The best evidence of the talent gap: the average salary in the Premier League in 2014 was $3.5 million, compared to $220,000 in MLS. That helps explain why United States national team coach Jurgen Klinsmann wants top American players to compete in Europe, rather than in MLS.

Rogers said better coaching throughout all levels of American soccer should ultimately develop better talent. But MLS is lacking a built-in insurance on better talent that the English Premier League has from its promotion and relegation system, whereby bottom teams are dropped each season and replaced by the top finishers in the league below it.

While a continued increase of DPR players will help, others say MLS has bigger issues in upgrading its talent level. MLS, said John Vrooman, an economics professor at Vanderbilt University, has no natural development system “that renews itself through a natural process of promotion and relegation. This is a major structural flaw in the MLS system.” Vrooman said comparing MLS to the Premier League is like comparing Japanese professional baseball to MLB: “an isolated minor league with no attachments to the living football player development system that extends throughout Europe.”

Rick Welts, president of the NBA’s Golden State Warriors and an investor in the new Los Angeles MLS expansion team, acknowledges the economics of MLS have to grow to allow the league “to compete on the world stage for player talent.” Improved talent, Welts said, will lead to richer TV deals — the lifeblood of every American professional sport — and, in turn, increased franchise values.

The good news is that by almost any measurement, MLS is growing — game attendance last year was an all-time high — and franchises are increasing in value. According to Forbes, the average MLS franchise in 2013 was worth $103 million, an increase of 175 percent from the average franchise value of $37 million in 2008.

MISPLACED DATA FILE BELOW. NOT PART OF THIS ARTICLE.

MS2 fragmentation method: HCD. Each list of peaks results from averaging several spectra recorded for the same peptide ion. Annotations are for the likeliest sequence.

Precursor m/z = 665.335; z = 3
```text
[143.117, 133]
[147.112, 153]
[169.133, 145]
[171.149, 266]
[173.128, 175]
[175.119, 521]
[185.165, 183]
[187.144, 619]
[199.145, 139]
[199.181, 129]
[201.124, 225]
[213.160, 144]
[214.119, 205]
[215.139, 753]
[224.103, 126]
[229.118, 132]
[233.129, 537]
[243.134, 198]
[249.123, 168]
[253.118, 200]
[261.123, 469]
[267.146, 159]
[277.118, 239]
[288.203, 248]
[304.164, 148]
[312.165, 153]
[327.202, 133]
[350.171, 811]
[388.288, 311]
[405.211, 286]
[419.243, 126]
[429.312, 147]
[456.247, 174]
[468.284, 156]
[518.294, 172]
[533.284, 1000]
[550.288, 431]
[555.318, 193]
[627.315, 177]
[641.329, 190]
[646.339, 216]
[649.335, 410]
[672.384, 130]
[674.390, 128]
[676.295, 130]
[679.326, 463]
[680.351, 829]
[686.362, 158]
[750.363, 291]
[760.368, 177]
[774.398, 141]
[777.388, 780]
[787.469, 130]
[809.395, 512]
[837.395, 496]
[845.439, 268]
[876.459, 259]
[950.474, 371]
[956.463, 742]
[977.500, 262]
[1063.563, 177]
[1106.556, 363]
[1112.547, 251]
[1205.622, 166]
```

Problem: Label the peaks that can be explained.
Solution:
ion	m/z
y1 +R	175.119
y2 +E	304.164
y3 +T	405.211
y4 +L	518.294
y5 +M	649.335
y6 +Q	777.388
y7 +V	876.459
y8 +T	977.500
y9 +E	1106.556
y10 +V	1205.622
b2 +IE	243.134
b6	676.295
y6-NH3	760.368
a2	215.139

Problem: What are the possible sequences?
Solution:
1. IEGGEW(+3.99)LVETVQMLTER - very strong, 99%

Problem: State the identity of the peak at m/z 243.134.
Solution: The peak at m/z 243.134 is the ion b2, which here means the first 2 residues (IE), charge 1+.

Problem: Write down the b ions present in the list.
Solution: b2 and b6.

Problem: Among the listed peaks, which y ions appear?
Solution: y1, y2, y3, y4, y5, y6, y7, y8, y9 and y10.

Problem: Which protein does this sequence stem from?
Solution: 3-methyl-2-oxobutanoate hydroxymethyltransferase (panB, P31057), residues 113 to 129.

Investors in MLS are betting the upward trajectory in attendance, TV money and, most important, franchise value, will continue.

Welts, in explaining his MLS financial interest, says there are only two true “world games”: soccer and basketball.

“I think the world gets smaller everyday, and Americans will become more and more interested in [soccer],” he said. His willingness to put money into MLS, he said, “comes from a long-standing belief that the sport of soccer in the United States will continue to become more and more important as time goes on.”

Long-term projection

McGuire, the face of Minnesota’s expansion ownership team, said in a recent interview that “while we’re talking about the here and now, what we’re really looking at is the future.” He cites data that shows “football is diminishing and interest in hockey is diminishing in many areas. … Soccer is going up, both in our state and around the country.”

The bet, Wendt said, is similar to the one the original Vikings franchise owners made in 1960, when they plunked down $600,000 for an expansion team. The team is now estimated to have a value of $1.15 billion.

“The owners of Minnesota United are gambling on the future worth of the franchise and the future of the MLS on TV,” Wendt said. But, he cautioned, plenty of work is needed.

“They need a quality product,” he said. “They need success on TV. And finally, they need to expand their reach beyond their diehard fans to reach the casual fans.”

The bottom line? The economists all note that owning a franchise is always about more than simply having a team. There are tax breaks — for depreciation and losses incurred — and stadium deals generally include plans to develop adjoining land.

And if the team itself is successful, all the better.

McGuire has said that without tax breaks, revenue will barely cover expenses, including stadium debt. The long-term financial future is brighter.

Vrooman believes the stadium will be paid for in 15 to 20 years, and in the meantime the owners reap the tax benefits of depreciating the stadium. He said a moderate growth of franchise value would probably place the value of the team itself about $300 million by 2027 — triple the original $100 million expansion fee.

“Risky business,” he said, “has become easy money.”

Perhaps. But Rogers said: “Economics can change in eight years [the length of the current MLS TV contract]. It could be a good investment. It could be a huge debacle. It’s a risk, a big risk.”